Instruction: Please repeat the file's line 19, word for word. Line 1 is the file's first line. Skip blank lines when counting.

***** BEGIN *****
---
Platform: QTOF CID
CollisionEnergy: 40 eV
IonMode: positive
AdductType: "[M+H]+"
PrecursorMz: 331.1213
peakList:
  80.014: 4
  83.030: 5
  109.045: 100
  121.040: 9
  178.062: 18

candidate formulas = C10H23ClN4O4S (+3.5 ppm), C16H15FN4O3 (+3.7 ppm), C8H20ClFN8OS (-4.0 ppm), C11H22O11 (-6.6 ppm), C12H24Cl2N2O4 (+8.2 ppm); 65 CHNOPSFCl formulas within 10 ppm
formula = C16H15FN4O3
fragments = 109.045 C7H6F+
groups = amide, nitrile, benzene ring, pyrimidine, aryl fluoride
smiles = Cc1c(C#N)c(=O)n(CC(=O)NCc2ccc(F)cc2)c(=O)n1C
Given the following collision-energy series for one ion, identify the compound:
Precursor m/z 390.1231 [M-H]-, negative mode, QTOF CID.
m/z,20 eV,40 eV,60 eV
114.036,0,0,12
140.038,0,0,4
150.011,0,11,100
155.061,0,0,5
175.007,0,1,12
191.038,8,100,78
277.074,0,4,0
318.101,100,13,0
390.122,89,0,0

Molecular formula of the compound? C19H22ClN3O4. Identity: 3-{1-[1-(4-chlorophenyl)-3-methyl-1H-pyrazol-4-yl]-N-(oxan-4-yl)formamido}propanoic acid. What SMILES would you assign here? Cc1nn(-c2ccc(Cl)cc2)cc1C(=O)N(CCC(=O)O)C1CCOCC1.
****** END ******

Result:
Precursor m/z 390.1231 [M-H]-, negative mode, QTOF CID.